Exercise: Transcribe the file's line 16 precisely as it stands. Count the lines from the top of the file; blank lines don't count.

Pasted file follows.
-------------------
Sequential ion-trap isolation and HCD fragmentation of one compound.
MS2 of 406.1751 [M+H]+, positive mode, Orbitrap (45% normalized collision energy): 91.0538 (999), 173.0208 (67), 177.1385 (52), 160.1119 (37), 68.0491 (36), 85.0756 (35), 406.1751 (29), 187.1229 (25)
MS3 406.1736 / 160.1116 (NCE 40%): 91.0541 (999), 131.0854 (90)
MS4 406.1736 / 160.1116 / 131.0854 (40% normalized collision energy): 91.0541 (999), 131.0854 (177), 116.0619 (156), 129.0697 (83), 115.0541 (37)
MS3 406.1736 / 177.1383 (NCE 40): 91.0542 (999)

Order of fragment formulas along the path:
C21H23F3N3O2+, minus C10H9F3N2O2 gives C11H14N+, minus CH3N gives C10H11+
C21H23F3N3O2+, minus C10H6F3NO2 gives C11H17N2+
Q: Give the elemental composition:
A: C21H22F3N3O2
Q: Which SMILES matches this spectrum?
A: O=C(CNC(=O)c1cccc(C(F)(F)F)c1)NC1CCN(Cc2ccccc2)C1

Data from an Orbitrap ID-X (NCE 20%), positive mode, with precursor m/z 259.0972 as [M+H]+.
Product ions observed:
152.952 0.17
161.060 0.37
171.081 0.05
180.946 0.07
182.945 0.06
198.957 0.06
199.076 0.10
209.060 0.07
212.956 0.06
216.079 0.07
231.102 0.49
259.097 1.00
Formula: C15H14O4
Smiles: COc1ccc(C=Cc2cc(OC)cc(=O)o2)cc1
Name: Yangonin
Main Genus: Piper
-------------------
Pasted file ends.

161.060 0.37